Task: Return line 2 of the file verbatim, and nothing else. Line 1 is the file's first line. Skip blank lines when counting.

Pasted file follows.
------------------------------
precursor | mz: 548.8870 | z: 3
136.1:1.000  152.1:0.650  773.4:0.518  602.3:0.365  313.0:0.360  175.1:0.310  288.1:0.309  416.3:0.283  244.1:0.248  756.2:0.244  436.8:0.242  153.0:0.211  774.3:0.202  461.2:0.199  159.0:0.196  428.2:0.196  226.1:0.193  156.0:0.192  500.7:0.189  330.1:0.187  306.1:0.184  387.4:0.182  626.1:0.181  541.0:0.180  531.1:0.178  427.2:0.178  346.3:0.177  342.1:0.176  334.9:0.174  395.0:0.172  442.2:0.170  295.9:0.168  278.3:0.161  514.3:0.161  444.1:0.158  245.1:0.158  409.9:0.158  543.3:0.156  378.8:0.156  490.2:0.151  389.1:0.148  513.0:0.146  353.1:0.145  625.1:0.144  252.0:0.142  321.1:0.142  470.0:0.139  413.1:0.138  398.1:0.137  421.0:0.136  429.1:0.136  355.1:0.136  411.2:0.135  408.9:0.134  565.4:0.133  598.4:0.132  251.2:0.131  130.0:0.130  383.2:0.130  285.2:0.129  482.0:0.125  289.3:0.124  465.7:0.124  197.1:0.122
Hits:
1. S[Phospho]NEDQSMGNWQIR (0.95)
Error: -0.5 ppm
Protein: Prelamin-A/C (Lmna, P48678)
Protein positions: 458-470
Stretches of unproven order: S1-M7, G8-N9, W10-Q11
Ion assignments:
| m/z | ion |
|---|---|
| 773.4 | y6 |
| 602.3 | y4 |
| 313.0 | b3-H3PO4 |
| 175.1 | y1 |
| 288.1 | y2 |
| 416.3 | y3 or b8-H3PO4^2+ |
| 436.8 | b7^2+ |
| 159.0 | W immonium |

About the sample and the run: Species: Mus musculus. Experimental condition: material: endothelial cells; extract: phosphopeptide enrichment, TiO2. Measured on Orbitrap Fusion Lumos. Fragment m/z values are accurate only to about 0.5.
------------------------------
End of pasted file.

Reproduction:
136.1:1.000  152.1:0.650  773.4:0.518  602.3:0.365  313.0:0.360  175.1:0.310  288.1:0.309  416.3:0.283  244.1:0.248  756.2:0.244  436.8:0.242  153.0:0.211  774.3:0.202  461.2:0.199  159.0:0.196  428.2:0.196  226.1:0.193  156.0:0.192  500.7:0.189  330.1:0.187  306.1:0.184  387.4:0.182  626.1:0.181  541.0:0.180  531.1:0.178  427.2:0.178  346.3:0.177  342.1:0.176  334.9:0.174  395.0:0.172  442.2:0.170  295.9:0.168  278.3:0.161  514.3:0.161  444.1:0.158  245.1:0.158  409.9:0.158  543.3:0.156  378.8:0.156  490.2:0.151  389.1:0.148  513.0:0.146  353.1:0.145  625.1:0.144  252.0:0.142  321.1:0.142  470.0:0.139  413.1:0.138  398.1:0.137  421.0:0.136  429.1:0.136  355.1:0.136  411.2:0.135  408.9:0.134  565.4:0.133  598.4:0.132  251.2:0.131  130.0:0.130  383.2:0.130  285.2:0.129  482.0:0.125  289.3:0.124  465.7:0.124  197.1:0.122